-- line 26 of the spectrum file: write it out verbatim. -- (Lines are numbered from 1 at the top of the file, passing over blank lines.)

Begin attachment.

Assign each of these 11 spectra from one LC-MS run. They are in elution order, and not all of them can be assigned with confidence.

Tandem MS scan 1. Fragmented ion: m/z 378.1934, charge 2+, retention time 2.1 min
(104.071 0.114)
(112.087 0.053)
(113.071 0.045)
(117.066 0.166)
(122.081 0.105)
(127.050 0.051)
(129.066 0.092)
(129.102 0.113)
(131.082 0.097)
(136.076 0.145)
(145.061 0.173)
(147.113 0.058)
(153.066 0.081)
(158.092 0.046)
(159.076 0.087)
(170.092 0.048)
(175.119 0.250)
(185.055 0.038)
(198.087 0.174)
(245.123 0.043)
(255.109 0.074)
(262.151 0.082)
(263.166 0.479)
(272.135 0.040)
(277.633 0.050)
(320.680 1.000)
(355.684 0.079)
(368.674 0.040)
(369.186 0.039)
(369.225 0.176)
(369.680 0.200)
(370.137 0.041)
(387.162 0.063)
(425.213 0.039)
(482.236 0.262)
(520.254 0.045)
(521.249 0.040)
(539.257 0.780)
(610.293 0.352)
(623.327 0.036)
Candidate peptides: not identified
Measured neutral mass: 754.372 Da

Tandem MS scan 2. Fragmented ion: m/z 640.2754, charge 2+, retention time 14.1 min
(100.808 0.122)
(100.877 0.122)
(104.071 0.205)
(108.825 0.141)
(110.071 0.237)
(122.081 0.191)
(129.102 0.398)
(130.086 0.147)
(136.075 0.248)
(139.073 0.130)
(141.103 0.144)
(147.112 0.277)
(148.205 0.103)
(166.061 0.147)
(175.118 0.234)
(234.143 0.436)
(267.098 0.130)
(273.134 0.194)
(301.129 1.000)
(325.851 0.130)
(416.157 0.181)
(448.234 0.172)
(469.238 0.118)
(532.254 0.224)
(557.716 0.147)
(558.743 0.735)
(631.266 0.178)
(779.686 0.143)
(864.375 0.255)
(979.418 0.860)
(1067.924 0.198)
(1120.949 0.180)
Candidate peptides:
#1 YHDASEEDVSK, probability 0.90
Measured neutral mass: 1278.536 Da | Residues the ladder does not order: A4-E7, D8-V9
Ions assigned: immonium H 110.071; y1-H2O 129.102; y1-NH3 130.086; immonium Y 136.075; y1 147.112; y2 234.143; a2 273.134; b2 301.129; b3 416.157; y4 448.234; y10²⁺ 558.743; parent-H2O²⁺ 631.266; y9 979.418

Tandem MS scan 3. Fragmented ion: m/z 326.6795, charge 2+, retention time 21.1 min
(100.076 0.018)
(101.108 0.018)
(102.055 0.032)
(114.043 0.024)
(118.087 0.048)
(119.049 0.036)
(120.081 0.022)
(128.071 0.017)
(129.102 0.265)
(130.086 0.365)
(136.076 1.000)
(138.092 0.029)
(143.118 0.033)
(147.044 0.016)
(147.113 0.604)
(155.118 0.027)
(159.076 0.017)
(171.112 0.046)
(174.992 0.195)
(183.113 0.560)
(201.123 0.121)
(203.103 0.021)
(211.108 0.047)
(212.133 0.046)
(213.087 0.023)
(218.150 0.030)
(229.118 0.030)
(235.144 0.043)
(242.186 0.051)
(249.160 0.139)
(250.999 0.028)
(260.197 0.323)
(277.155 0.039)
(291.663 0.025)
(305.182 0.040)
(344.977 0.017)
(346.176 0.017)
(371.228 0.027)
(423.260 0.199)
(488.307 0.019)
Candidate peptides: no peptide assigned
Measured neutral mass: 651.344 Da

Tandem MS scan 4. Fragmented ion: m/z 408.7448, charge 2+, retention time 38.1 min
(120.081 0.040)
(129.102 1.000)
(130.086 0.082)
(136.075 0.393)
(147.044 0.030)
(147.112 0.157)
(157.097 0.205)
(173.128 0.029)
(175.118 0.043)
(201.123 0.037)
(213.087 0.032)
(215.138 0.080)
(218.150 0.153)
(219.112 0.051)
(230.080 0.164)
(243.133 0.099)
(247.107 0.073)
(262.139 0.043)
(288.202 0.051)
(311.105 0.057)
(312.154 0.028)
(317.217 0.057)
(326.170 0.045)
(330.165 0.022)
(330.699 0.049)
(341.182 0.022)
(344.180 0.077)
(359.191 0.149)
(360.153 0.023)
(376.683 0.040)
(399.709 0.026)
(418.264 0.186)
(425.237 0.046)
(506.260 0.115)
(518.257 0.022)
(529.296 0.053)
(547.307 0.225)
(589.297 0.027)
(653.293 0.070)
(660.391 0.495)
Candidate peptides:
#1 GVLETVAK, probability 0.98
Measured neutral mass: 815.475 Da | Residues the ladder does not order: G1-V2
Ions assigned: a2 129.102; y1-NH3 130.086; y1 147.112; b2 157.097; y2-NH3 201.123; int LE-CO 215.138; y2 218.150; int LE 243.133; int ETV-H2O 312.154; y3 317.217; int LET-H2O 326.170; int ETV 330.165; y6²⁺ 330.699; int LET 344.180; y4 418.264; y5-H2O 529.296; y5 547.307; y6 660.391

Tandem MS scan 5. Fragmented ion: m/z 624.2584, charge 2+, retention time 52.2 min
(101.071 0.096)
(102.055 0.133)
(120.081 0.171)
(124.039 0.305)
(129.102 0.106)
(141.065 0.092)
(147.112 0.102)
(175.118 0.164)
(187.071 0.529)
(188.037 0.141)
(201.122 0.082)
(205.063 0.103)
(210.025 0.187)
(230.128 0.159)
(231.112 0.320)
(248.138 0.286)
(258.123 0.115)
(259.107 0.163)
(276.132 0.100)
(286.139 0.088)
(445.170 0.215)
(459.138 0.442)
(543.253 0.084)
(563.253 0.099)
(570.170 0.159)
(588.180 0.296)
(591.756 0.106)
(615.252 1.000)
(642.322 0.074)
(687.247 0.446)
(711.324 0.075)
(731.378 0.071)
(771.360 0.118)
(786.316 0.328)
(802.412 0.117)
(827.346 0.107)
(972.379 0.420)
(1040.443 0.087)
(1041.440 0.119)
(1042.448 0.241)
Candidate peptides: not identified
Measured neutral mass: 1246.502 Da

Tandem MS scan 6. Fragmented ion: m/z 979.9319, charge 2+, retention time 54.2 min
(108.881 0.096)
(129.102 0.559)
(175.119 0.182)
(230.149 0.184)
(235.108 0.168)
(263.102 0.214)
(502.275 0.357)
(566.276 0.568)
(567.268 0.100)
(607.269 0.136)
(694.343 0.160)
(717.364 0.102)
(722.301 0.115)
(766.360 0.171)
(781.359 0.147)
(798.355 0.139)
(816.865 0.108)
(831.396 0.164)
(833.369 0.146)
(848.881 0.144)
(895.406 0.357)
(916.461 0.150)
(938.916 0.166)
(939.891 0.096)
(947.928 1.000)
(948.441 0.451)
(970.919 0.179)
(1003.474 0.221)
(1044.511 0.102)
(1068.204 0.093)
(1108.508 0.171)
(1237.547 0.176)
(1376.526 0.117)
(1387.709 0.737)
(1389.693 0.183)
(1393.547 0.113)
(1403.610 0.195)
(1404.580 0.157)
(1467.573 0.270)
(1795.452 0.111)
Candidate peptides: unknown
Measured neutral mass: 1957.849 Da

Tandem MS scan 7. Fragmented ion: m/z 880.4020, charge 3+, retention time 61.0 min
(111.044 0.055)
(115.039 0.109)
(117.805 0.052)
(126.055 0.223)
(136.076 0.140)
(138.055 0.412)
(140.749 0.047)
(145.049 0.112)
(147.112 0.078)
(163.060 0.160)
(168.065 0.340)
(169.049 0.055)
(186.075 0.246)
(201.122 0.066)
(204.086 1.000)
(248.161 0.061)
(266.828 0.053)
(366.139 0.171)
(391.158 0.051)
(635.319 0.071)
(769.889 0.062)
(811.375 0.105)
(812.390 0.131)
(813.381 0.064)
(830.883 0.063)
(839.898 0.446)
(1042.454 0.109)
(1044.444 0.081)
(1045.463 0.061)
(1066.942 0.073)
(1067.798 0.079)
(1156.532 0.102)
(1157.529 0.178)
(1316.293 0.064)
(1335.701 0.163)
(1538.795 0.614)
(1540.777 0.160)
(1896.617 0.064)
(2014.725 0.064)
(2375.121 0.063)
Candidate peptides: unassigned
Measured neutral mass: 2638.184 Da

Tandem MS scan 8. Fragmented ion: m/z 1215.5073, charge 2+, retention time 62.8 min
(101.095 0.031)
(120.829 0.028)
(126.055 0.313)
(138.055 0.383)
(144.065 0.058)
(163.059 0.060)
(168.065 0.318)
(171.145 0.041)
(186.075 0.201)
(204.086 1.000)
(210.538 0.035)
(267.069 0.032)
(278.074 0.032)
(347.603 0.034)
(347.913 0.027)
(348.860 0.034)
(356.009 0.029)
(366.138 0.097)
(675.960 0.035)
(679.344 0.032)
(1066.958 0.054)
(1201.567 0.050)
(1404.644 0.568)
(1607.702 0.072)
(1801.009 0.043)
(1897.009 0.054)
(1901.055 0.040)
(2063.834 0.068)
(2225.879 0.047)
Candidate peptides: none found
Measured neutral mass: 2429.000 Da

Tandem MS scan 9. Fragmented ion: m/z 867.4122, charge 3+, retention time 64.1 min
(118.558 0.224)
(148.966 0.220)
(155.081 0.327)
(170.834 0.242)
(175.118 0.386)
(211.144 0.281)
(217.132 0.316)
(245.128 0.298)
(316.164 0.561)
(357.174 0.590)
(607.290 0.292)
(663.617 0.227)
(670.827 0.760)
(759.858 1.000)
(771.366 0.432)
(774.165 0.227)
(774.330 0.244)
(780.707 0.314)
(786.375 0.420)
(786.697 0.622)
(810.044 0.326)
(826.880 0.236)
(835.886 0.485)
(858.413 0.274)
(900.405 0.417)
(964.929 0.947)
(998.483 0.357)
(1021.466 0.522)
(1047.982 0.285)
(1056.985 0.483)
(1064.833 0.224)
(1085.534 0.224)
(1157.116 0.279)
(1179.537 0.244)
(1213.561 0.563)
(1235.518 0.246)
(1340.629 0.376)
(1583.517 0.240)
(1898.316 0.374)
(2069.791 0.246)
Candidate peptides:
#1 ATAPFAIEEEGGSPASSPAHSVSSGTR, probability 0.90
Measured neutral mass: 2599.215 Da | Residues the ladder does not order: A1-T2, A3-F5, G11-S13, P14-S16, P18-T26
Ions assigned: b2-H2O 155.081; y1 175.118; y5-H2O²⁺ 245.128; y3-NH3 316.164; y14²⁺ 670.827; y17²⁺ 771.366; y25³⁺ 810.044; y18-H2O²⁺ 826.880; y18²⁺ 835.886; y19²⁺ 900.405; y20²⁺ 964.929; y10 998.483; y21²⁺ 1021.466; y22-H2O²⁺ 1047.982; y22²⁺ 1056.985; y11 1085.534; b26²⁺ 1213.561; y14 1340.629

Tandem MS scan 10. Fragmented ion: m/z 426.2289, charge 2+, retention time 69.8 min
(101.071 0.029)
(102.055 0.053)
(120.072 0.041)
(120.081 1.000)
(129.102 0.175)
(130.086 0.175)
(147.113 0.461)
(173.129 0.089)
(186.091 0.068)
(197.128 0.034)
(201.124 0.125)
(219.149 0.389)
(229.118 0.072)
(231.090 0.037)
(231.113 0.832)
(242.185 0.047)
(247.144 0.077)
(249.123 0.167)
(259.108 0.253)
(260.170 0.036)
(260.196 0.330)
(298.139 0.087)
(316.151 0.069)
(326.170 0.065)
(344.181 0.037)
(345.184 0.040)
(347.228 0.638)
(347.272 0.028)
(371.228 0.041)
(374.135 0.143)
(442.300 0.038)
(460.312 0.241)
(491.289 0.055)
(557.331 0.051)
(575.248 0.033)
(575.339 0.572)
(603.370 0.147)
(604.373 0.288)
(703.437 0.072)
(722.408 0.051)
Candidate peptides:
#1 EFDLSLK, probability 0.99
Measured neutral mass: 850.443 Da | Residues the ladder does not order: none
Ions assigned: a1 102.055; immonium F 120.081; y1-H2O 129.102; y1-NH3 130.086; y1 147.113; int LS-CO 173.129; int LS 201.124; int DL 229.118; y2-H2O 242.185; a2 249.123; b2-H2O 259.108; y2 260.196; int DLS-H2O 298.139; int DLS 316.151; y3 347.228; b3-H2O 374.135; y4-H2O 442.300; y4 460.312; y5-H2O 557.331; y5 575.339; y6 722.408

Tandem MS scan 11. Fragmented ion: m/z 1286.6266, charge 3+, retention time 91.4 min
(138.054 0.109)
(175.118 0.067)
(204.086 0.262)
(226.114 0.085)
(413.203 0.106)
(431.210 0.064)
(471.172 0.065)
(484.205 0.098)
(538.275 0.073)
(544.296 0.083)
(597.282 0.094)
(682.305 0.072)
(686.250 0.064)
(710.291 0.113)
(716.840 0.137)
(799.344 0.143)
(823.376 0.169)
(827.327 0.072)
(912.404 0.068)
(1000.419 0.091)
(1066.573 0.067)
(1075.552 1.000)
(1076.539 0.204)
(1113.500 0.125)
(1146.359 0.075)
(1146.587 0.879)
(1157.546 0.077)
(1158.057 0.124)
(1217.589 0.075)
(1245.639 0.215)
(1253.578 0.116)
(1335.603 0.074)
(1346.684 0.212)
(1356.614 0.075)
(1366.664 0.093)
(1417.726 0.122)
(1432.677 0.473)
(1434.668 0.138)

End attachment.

(272.135 0.040)